A Very American Coup By Michael – Louis Ingram, Editor-in-Chief...
2010 Baseball HOF Ballot released
They join 11 holdovers from the 2009 balloting in which outfielders Rickey Henderson and Jim Rice were elected. Candidates must be named on 75 percent of the ballots cast to gain entry into the National Baseball Hall of Fame in Cooperstown, N.Y.
Henderson was named on 511 of the 539 ballots cast (94.8 percent) and Rice on 412 (76.4). For election, 405 votes were necessary. The only other players named on at least half the ballots were former National League MVP Andre Dawson with 361 (67.0) and the fifth-place career strikeout pitcher Bert Blyleven with 338 (62.7).
Newcomers to the ballot include Roberto Alomar, an all-around threat in a 17-season career that included World Series championship years with the Toronto Blue Jays in 1992 and ’93. Alomar won 10 Gold Glove Awards for fielding and was a career .300 hitter with 2,724 hits, combining power (210 home runs) and speed (474 stolen bases).
Alomar, part of a major-league family (father Sandy and brother Sandy Jr.), was the MVP of the American League Championship Series in 1992 and the All-Star Game in 1998.
Shortstop Barry Larkin, the National League MVP in 1995, spent his 19-season career with the Cincinnati Reds and won a World Series ring in 1990. A .295 hitter with 2,340 hits, including 198 home runs, Larkin won three Gold Gloves and was named to 12 All-Star teams.
Pitcher Pat Hentgen won 131 games over 14 seasons and was the AL Cy Young Award winner in 1996 with the Blue Jays. First baseman Eric Karros was the NL Rookie of the Year in 1992 with the Los Angeles Dodgers and went on to a 14-year career that included five seasons of more than 30 home runs and 100 RBI.
First baseman Fred McGriff led the AL in home runs in 1989 for Toronto and the NL in 1992 for San Diego and finished with a career total of 493, tied with Lou Gehrig for 26th place all-time.
McGriff, a .284 career hitter with 2,490 hits and 1,550 RBI, was the All-Star Game MVP in 1994 and batted .303 with 37 RBI in 50 post-season games winning a ring with the Atlanta Braves in 1995.
Edgar Martinez, for whom the AL Designated Hitter Award is now named, won batting titles in 1992 and 1995 with the Seattle Mariners, his only club over 18 seasons. Martinez compiled a career .312 average with 2,247 hits, 309 home runs among them. He drove in 1,261 runs and scored 1,219.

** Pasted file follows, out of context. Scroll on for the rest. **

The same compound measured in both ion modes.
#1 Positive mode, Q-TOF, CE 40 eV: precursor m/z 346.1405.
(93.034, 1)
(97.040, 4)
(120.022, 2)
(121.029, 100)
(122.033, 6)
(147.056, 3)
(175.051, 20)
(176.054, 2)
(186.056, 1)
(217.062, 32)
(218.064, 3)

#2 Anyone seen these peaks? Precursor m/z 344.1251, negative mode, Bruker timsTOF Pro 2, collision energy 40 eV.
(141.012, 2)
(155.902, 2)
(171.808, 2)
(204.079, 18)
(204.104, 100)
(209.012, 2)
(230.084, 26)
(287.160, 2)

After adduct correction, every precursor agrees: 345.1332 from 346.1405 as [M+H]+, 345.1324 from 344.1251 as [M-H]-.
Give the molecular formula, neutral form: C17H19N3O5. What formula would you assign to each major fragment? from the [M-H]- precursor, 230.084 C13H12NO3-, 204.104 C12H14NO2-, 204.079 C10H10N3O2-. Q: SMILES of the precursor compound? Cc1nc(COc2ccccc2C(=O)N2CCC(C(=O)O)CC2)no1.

First baseman Andres Galarraga, a .288 hitter with 399 home runs and 1,425 RBI over 19 seasons, led the NL in batting in 1993, in home runs in 1996 and in RBI in 1996 and ’97.
The five-time All-Star and two-time Gold Glove winner was named Comeback Player of the Year twice, in 1993 and 2000 (the latter after recovering from non-Hodgkin’s lymphoma).
Also on the ballot for the first time are pitchers Kevin Appier, Mike Jackson and Shane Reynolds; catcher-infielder Todd Zeile; first baseman David Segui; third baseman Robin Ventura and outfielders Ellis Burks and Ray Lankford.
Others returning to the ballot in addition to Dawson and Blylven are pitchers Jack Morris and Lee Smith; outfielders Dale Murphy, Dave Parker and Tim Raines; first basemen Don Mattingly and Mark McGwire; shortstop Alan Trammell and outfielder-designated hitter Harold Baines.
Candidates may remain under consideration for up to 15 years provided they are named on at least five percent of the ballots cast.
Writers with 10 or more consecutive years’ experience make up the electorate, which must return ballots by a Dec. 31 postmark. Votes are counted jointly by the BBWAA’s Jack O’Connell and Ernst & Young partner Michael DiLecce.
The 2010 ballot
Roberto Alomar, Kevin Appier, Harold Baines, Bert Blyleven, Ellis Burks, Andre Dawson, Andres Galarraga, Pat Hentgen, Mike Jackson, Eric Karros, Ray Lankford, Barry Larkin, Edgar Martinez, Don Mattingly, Fred McGriff, Mark McGwire, Jack Morris, Dale Murphy, Dave Parker, Tim Raines, Shane Reynolds, David Segui, Lee Smith, Alan Trammell, Robin Ventura, Todd Zeile.